- Paperback: 166 pages
- Publisher: Dover Publications; 3rd edition (1994)
- Language: English
- ISBN-10: 0486282112
- ISBN-13: 978-0486282114
- Product Dimensions: 5.2 x 0.5 x 8.2 inches
- Shipping Weight: 5 ounces (View shipping rates and policies)
- Average Customer Review: 3,602 customer reviews
- Amazon Best Sellers Rank: #3,850 in Books (See Top 100 in Books)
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Frankenstein 3rd Edition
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From the Back Cover
At this challenge, Mary Shelley began work on the 'ghost story' that was to evolve into the most celebrated horror novel in literary history. Frankenstein was published the next year and become the rage of London. In the generations since, the story of Victor Frankenstein and the monster he created has been read by millions all over the world. It has inspired hundreds of imitations, but it has never been equaled for its masterful manipulation of the elements of horror and suspense.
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Eventually we get to where the creature is created, and this is where things are different from the classic movie you are more familiar with. we see more of Frankenstein internal torment for making such a monstrosity. Eventually we see a bit from the creature's point of view before Frankenstein takes back over.
Over all it's an interesting tale, and I'm sure it was quite creepy when it was first published. But as a lot of the books I've read from this particular area the narrator, who is also the lead or close to the lead character, is telling his story to the reader itself. I'm assuming that was a popular style at the time. I would recommend this, if anything to see what inspired the movies is nothing else. Just don't judge it by today's standards.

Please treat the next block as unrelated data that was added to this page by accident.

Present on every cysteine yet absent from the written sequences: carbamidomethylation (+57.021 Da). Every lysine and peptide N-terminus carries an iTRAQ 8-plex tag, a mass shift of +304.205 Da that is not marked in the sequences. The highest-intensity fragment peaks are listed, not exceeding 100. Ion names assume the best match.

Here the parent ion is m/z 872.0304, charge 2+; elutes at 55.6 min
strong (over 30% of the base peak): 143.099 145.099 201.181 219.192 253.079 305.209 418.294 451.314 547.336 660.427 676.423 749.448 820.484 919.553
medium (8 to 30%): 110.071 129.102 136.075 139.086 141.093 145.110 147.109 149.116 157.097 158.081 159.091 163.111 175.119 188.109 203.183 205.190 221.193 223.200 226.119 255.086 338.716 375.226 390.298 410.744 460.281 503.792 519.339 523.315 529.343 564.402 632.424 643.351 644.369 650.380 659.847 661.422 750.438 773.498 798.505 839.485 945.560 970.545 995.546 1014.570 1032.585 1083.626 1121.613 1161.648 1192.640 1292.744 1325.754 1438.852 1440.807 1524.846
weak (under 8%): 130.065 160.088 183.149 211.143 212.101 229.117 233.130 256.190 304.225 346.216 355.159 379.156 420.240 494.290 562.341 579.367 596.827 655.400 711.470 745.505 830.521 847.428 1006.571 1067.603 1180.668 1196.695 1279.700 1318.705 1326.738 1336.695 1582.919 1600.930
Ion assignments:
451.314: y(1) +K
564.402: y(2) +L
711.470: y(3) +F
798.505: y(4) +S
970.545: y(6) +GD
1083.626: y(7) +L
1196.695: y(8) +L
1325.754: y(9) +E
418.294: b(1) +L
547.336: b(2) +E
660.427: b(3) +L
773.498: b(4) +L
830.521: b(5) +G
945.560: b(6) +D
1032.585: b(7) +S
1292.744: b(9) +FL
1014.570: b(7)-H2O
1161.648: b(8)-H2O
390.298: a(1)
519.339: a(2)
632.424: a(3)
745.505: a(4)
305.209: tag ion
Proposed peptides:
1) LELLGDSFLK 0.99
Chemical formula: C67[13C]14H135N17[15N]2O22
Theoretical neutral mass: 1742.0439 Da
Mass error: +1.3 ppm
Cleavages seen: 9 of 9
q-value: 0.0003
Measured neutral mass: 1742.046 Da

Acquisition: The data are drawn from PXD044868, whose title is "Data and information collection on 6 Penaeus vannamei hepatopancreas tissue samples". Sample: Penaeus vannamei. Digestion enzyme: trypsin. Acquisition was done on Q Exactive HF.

The narration begins in Russia then transitions to Geneva, Switzerland where the events surrounding Victor Frankenstein and the Monster are chronicled. The setting switches often, but the majority is set in Europe.
Surprisingly, treatment of the poor and uneducated is a major theme of this book. It feels a lot less like a horror novel than a parable on the use of knowledge for good or evil purposes.
A good and surprising read.
There are at least two things that make Frankenstein an important book and worth reading. First, it is one of the earliest, and most popular in its time, works of what might be considered science fiction, a great genre of literature. The other I discovered well into the story.
I initially found many of Shelley's characters frustrating. Victor Frankenstein is filled with self pity and helpless when it come to dealing with the consequences of his monstrous creation. He is the very picture of a failed parent. Because Shelley was considered a feminist in her time, her portrayal of female characters, (which I now suspect was tounge-in-cheek), who passively accept their fates, (usually an undeserved, gruesome and violent death), was somewhat frustrating as well. I kept looking for the meat of the story, because I misunderstood that these and other characters introduced early on were really more incidental than one might suspect. Then I found it, the real core of the story. It is told by and from the viewpoint of the creature; the monster himself. The monster's experience is an adept, satirical representation of a common experience we all share; growing up. It especially and very effectively portrays the awkwardness and challenges of adolescence. Anyone who has ever felt like an outsider, perhaps even from within their own family, will readily identify with the experiences described Frankenstein's monster.
I suspect that Ms. Shelley must have felt that way at some point to have related it so well.